Saturday, March 31, 2012
The schools here, and in Zimbabwe which is the curriculum I’m using, start their school year in January. In Zimbabwe, first term goes for 12 weeks and then they get the month of April off. Then second term goes from May to July and they get August off. Then the third and final term goes from September to November with the month of December off and it is the end of the school year.
In Tanzania, they go from January to May for first term and get June off. Then they go from July to November for second term and get December off which is the end of the school year.
I have officially finished teaching the first term with my student this week. As a result, I find myself looking back and thinking about how different it is to teach one student after spending the last five years teaching from 20-120 students.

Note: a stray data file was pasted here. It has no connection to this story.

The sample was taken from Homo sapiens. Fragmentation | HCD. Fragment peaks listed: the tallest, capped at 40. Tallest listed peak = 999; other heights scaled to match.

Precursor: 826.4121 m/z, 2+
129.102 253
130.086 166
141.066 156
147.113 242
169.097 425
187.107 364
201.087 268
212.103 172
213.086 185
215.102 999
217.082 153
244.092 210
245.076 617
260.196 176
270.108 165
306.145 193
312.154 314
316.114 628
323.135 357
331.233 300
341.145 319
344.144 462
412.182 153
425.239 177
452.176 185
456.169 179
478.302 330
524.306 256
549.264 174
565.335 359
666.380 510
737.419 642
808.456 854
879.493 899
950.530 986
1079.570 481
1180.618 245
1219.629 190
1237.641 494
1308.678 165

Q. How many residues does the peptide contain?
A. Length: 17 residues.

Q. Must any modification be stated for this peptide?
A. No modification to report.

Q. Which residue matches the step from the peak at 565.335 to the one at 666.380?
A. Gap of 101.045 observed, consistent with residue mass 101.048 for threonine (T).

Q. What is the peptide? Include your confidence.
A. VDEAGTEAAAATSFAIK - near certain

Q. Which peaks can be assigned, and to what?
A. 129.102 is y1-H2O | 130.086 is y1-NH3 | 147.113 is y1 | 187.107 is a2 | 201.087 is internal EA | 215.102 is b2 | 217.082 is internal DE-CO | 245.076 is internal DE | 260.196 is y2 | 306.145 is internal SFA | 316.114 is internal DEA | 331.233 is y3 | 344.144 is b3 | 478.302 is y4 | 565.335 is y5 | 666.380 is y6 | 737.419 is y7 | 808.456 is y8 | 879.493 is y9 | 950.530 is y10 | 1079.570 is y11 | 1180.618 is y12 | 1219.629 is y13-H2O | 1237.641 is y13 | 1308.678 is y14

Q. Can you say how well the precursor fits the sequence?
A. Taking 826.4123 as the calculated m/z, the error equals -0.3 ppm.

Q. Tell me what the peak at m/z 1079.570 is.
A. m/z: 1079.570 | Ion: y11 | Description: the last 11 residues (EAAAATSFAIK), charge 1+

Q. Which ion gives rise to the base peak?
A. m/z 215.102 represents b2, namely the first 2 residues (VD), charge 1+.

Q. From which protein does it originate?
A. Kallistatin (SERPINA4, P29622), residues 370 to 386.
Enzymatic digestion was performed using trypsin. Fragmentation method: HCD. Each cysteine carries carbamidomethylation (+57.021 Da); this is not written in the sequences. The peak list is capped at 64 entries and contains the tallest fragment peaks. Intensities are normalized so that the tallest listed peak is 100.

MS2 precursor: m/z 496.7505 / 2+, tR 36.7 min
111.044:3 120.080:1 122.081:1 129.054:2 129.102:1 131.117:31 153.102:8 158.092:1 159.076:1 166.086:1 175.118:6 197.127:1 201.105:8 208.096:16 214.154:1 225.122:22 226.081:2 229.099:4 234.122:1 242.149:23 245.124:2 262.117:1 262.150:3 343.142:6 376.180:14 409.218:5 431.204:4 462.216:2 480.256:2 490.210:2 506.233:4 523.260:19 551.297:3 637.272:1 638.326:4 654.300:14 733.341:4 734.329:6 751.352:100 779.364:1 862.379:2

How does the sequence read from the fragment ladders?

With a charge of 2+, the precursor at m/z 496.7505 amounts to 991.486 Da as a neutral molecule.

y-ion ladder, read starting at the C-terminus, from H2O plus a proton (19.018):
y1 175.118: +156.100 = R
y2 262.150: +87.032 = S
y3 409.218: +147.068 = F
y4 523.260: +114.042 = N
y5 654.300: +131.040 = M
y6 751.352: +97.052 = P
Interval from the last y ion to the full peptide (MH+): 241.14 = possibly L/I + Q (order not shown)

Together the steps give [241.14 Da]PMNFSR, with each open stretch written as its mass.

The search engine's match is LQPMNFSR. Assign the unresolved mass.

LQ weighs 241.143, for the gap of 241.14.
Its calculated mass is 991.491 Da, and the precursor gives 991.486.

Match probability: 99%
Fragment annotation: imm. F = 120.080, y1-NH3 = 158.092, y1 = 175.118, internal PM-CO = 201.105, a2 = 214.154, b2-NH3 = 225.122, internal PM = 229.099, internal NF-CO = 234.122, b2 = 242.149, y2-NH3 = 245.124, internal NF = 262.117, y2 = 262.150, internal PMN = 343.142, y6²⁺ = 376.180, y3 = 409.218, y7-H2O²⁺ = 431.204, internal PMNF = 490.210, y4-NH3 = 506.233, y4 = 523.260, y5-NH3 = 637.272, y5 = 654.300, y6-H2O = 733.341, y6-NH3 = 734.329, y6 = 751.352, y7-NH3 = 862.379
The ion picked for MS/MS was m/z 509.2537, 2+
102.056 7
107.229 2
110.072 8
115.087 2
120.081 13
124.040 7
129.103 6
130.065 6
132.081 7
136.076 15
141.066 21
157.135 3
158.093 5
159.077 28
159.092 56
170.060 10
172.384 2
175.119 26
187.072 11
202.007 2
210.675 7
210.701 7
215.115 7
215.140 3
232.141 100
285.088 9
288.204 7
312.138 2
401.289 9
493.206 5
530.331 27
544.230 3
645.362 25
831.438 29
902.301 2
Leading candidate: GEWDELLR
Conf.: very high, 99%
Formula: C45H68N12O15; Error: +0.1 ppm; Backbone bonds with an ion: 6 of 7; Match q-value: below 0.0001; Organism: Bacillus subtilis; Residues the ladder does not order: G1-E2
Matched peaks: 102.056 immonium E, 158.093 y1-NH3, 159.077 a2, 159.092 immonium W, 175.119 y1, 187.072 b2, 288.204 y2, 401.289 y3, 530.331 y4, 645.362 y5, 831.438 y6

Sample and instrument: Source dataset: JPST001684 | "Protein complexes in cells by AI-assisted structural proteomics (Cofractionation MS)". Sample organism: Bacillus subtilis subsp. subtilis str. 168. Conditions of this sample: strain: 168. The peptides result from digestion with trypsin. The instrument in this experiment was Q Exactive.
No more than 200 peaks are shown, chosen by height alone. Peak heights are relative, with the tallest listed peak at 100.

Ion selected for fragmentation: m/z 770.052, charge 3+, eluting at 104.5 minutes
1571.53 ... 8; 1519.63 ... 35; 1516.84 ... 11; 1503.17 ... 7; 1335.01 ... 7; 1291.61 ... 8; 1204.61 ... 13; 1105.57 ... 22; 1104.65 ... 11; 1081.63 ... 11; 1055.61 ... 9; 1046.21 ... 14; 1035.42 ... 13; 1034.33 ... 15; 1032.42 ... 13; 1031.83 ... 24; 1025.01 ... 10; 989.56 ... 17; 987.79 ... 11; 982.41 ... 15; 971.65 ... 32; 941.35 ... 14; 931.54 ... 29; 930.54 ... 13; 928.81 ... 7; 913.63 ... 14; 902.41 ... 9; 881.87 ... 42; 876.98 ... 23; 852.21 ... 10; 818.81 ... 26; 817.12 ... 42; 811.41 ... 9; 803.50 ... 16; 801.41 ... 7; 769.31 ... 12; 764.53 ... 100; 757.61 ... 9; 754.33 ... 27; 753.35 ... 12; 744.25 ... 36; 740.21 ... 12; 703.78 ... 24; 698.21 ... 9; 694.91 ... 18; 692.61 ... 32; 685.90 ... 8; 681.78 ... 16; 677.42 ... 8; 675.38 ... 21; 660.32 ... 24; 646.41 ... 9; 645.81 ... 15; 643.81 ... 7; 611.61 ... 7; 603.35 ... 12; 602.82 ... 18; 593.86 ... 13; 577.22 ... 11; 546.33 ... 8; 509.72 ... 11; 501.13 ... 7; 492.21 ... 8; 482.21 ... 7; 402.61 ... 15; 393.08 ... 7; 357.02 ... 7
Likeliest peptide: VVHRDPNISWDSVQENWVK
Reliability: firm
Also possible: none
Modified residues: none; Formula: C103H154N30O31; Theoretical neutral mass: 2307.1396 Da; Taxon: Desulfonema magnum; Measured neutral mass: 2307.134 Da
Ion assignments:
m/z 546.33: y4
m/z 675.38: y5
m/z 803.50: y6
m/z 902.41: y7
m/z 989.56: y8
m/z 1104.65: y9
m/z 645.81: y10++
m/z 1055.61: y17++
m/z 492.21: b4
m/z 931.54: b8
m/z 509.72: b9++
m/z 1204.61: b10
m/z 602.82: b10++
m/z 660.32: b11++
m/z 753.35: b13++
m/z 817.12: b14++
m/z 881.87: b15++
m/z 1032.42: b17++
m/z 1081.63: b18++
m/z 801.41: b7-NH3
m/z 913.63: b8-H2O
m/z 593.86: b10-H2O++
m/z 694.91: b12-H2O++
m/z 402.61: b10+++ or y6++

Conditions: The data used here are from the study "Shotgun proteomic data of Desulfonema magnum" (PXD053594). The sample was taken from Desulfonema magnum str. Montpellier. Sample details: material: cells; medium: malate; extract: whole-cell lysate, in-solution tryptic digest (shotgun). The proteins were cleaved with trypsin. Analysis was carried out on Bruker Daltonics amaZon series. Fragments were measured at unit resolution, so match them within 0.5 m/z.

One thing is, I have the time and availability to make sure he has mastered a concept before we move on. For example, he was struggling to understand rounding, so we spent an extra day on it than what I had planned and he is now able to round like a pro :) With my classes back in the state, I am more likely just to expose the students to the concepts than actually aim for mastery. We would spend too much time on each subject and I would have some students who mastered the information quickly and would be bored if we spent too long on the topic. For most cases, I try to get close to mastery for most of them and then we have to move on.